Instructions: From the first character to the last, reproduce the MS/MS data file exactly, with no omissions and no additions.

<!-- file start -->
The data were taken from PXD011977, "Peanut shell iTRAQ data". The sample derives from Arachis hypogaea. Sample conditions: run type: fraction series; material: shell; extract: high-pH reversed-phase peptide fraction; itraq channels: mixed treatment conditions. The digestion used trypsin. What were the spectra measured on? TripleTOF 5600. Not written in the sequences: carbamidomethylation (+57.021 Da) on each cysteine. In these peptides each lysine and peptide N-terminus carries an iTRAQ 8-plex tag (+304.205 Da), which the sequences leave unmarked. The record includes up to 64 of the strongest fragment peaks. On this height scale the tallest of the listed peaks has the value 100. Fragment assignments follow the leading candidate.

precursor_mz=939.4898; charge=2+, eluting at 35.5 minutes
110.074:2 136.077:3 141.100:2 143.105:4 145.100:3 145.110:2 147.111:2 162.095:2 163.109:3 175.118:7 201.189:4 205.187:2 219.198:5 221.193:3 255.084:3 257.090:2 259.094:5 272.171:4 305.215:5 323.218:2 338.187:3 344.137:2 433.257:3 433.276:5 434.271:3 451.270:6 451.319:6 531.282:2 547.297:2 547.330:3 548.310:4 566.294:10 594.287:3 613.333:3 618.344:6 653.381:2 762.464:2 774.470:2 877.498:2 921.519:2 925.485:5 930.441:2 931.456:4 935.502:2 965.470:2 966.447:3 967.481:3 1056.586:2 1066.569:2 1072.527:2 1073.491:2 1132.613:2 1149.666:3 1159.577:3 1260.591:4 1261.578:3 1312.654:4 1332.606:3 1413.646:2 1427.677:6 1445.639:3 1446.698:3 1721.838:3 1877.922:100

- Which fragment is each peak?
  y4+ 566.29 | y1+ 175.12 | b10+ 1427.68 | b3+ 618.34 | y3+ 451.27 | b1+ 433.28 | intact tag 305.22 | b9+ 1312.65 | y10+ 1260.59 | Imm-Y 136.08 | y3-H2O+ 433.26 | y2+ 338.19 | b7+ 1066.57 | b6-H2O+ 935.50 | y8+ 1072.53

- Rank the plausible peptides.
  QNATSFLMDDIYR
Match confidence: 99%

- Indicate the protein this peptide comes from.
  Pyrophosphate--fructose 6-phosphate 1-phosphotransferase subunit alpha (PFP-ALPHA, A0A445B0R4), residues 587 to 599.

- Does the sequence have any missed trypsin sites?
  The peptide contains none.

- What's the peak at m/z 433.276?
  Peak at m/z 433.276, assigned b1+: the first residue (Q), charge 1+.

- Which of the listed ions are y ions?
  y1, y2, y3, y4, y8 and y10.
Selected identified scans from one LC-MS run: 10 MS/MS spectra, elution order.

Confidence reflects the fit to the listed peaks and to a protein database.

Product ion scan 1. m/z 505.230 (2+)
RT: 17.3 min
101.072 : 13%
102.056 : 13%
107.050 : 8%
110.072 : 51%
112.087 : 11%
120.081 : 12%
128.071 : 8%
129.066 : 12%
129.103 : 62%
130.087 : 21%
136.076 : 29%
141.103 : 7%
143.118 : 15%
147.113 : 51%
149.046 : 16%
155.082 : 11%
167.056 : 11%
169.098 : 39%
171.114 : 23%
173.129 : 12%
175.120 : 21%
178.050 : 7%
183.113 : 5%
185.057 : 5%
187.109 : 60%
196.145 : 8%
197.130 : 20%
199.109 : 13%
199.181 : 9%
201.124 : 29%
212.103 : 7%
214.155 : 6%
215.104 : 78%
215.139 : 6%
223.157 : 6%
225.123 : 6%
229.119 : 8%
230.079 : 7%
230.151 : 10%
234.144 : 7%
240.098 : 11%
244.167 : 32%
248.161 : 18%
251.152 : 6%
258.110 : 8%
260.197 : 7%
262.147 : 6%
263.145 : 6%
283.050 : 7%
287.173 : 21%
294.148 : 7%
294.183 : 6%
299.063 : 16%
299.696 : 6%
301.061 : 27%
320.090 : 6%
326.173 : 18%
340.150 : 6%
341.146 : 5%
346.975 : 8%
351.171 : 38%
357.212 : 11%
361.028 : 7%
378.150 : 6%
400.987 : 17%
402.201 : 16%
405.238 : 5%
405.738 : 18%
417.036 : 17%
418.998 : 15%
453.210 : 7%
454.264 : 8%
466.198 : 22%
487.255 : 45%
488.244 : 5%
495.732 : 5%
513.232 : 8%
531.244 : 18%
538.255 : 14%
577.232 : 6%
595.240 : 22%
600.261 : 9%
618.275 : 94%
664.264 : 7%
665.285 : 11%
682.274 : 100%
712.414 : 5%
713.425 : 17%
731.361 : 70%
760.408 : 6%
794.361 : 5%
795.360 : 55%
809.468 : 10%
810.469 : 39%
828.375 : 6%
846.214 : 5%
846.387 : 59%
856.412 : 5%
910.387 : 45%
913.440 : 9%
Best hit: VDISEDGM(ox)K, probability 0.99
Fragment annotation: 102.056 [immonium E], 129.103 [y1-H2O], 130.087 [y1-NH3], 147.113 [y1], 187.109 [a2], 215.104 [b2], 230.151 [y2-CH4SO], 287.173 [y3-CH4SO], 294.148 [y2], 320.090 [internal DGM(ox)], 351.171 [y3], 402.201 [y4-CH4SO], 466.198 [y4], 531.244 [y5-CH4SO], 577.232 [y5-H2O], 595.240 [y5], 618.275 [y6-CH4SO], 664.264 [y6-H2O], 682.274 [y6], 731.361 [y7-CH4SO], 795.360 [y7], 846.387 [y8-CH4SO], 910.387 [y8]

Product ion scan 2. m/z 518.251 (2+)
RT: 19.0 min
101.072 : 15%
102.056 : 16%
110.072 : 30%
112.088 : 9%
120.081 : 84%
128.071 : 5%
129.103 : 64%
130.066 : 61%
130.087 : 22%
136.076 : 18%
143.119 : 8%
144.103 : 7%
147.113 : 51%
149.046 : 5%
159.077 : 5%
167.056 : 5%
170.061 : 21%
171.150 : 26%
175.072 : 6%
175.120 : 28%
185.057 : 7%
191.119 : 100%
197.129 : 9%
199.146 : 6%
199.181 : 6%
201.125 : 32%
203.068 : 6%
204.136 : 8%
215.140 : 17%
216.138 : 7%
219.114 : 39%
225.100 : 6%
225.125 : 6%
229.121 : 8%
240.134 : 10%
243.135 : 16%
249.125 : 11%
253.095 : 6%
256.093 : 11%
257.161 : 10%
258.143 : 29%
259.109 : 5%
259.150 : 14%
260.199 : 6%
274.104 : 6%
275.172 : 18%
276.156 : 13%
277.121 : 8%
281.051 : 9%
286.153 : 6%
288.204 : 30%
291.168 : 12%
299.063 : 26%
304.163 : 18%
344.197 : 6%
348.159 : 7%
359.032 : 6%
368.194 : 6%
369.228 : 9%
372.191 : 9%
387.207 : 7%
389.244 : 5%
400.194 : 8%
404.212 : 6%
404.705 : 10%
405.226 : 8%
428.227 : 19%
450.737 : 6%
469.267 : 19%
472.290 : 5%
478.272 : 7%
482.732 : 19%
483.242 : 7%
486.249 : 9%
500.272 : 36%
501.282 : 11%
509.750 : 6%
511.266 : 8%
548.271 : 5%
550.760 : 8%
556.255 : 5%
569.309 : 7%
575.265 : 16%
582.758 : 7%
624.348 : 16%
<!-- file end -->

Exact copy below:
The data were taken from PXD011977, "Peanut shell iTRAQ data". The sample derives from Arachis hypogaea. Sample conditions: run type: fraction series; material: shell; extract: high-pH reversed-phase peptide fraction; itraq channels: mixed treatment conditions. The digestion used trypsin. What were the spectra measured on? TripleTOF 5600. Not written in the sequences: carbamidomethylation (+57.021 Da) on each cysteine. In these peptides each lysine and peptide N-terminus carries an iTRAQ 8-plex tag (+304.205 Da), which the sequences leave unmarked. The record includes up to 64 of the strongest fragment peaks. On this height scale the tallest of the listed peaks has the value 100. Fragment assignments follow the leading candidate.

precursor_mz=939.4898; charge=2+, eluting at 35.5 minutes
110.074:2 136.077:3 141.100:2 143.105:4 145.100:3 145.110:2 147.111:2 162.095:2 163.109:3 175.118:7 201.189:4 205.187:2 219.198:5 221.193:3 255.084:3 257.090:2 259.094:5 272.171:4 305.215:5 323.218:2 338.187:3 344.137:2 433.257:3 433.276:5 434.271:3 451.270:6 451.319:6 531.282:2 547.297:2 547.330:3 548.310:4 566.294:10 594.287:3 613.333:3 618.344:6 653.381:2 762.464:2 774.470:2 877.498:2 921.519:2 925.485:5 930.441:2 931.456:4 935.502:2 965.470:2 966.447:3 967.481:3 1056.586:2 1066.569:2 1072.527:2 1073.491:2 1132.613:2 1149.666:3 1159.577:3 1260.591:4 1261.578:3 1312.654:4 1332.606:3 1413.646:2 1427.677:6 1445.639:3 1446.698:3 1721.838:3 1877.922:100

- Which fragment is each peak?
  y4+ 566.29 | y1+ 175.12 | b10+ 1427.68 | b3+ 618.34 | y3+ 451.27 | b1+ 433.28 | intact tag 305.22 | b9+ 1312.65 | y10+ 1260.59 | Imm-Y 136.08 | y3-H2O+ 433.26 | y2+ 338.19 | b7+ 1066.57 | b6-H2O+ 935.50 | y8+ 1072.53

- Rank the plausible peptides.
  QNATSFLMDDIYR
Match confidence: 99%

- Indicate the protein this peptide comes from.
  Pyrophosphate--fructose 6-phosphate 1-phosphotransferase subunit alpha (PFP-ALPHA, A0A445B0R4), residues 587 to 599.

- Does the sequence have any missed trypsin sites?
  The peptide contains none.

- What's the peak at m/z 433.276?
  Peak at m/z 433.276, assigned b1+: the first residue (Q), charge 1+.

- Which of the listed ions are y ions?
  y1, y2, y3, y4, y8 and y10.
Selected identified scans from one LC-MS run: 10 MS/MS spectra, elution order.

Confidence reflects the fit to the listed peaks and to a protein database.

Product ion scan 1. m/z 505.230 (2+)
RT: 17.3 min
101.072 : 13%
102.056 : 13%
107.050 : 8%
110.072 : 51%
112.087 : 11%
120.081 : 12%
128.071 : 8%
129.066 : 12%
129.103 : 62%
130.087 : 21%
136.076 : 29%
141.103 : 7%
143.118 : 15%
147.113 : 51%
149.046 : 16%
155.082 : 11%
167.056 : 11%
169.098 : 39%
171.114 : 23%
173.129 : 12%
175.120 : 21%
178.050 : 7%
183.113 : 5%
185.057 : 5%
187.109 : 60%
196.145 : 8%
197.130 : 20%
199.109 : 13%
199.181 : 9%
201.124 : 29%
212.103 : 7%
214.155 : 6%
215.104 : 78%
215.139 : 6%
223.157 : 6%
225.123 : 6%
229.119 : 8%
230.079 : 7%
230.151 : 10%
234.144 : 7%
240.098 : 11%
244.167 : 32%
248.161 : 18%
251.152 : 6%
258.110 : 8%
260.197 : 7%
262.147 : 6%
263.145 : 6%
283.050 : 7%
287.173 : 21%
294.148 : 7%
294.183 : 6%
299.063 : 16%
299.696 : 6%
301.061 : 27%
320.090 : 6%
326.173 : 18%
340.150 : 6%
341.146 : 5%
346.975 : 8%
351.171 : 38%
357.212 : 11%
361.028 : 7%
378.150 : 6%
400.987 : 17%
402.201 : 16%
405.238 : 5%
405.738 : 18%
417.036 : 17%
418.998 : 15%
453.210 : 7%
454.264 : 8%
466.198 : 22%
487.255 : 45%
488.244 : 5%
495.732 : 5%
513.232 : 8%
531.244 : 18%
538.255 : 14%
577.232 : 6%
595.240 : 22%
600.261 : 9%
618.275 : 94%
664.264 : 7%
665.285 : 11%
682.274 : 100%
712.414 : 5%
713.425 : 17%
731.361 : 70%
760.408 : 6%
794.361 : 5%
795.360 : 55%
809.468 : 10%
810.469 : 39%
828.375 : 6%
846.214 : 5%
846.387 : 59%
856.412 : 5%
910.387 : 45%
913.440 : 9%
Best hit: VDISEDGM(ox)K, probability 0.99
Fragment annotation: 102.056 [immonium E], 129.103 [y1-H2O], 130.087 [y1-NH3], 147.113 [y1], 187.109 [a2], 215.104 [b2], 230.151 [y2-CH4SO], 287.173 [y3-CH4SO], 294.148 [y2], 320.090 [internal DGM(ox)], 351.171 [y3], 402.201 [y4-CH4SO], 466.198 [y4], 531.244 [y5-CH4SO], 577.232 [y5-H2O], 595.240 [y5], 618.275 [y6-CH4SO], 664.264 [y6-H2O], 682.274 [y6], 731.361 [y7-CH4SO], 795.360 [y7], 846.387 [y8-CH4SO], 910.387 [y8]

Product ion scan 2. m/z 518.251 (2+)
RT: 19.0 min
101.072 : 15%
102.056 : 16%
110.072 : 30%
112.088 : 9%
120.081 : 84%
128.071 : 5%
129.103 : 64%
130.066 : 61%
130.087 : 22%
136.076 : 18%
143.119 : 8%
144.103 : 7%
147.113 : 51%
149.046 : 5%
159.077 : 5%
167.056 : 5%
170.061 : 21%
171.150 : 26%
175.072 : 6%
175.120 : 28%
185.057 : 7%
191.119 : 100%
197.129 : 9%
199.146 : 6%
199.181 : 6%
201.125 : 32%
203.068 : 6%
204.136 : 8%
215.140 : 17%
216.138 : 7%
219.114 : 39%
225.100 : 6%
225.125 : 6%
229.121 : 8%
240.134 : 10%
243.135 : 16%
249.125 : 11%
253.095 : 6%
256.093 : 11%
257.161 : 10%
258.143 : 29%
259.109 : 5%
259.150 : 14%
260.199 : 6%
274.104 : 6%
275.172 : 18%
276.156 : 13%
277.121 : 8%
281.051 : 9%
286.153 : 6%
288.204 : 30%
291.168 : 12%
299.063 : 26%
304.163 : 18%
344.197 : 6%
348.159 : 7%
359.032 : 6%
368.194 : 6%
369.228 : 9%
372.191 : 9%
387.207 : 7%
389.244 : 5%
400.194 : 8%
404.212 : 6%
404.705 : 10%
405.226 : 8%
428.227 : 19%
450.737 : 6%
469.267 : 19%
472.290 : 5%
478.272 : 7%
482.732 : 19%
483.242 : 7%
486.249 : 9%
500.272 : 36%
501.282 : 11%
509.750 : 6%
511.266 : 8%
548.271 : 5%
550.760 : 8%
556.255 : 5%
569.309 : 7%
575.265 : 16%
582.758 : 7%
624.348 : 16%